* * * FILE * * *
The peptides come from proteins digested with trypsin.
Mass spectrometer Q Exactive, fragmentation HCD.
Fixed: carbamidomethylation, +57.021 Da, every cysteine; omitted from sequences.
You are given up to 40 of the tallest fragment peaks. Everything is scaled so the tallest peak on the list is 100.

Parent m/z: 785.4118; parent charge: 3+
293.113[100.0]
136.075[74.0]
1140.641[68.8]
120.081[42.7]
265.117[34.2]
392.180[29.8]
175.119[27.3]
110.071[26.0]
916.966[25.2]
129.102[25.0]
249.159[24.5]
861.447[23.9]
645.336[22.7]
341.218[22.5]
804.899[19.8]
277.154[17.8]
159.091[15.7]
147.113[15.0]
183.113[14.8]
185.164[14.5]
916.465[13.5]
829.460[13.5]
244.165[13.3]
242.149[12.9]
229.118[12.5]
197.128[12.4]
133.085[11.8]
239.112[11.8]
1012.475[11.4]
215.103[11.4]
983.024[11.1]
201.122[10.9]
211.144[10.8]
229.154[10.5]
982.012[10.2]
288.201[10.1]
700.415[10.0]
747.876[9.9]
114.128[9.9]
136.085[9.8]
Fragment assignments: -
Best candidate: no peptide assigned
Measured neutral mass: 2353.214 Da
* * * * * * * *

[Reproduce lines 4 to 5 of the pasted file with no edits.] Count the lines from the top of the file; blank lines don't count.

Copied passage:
You are given up to 40 of the tallest fragment peaks. Everything is scaled so the tallest peak on the list is 100.

Parent m/z: 785.4118; parent charge: 3+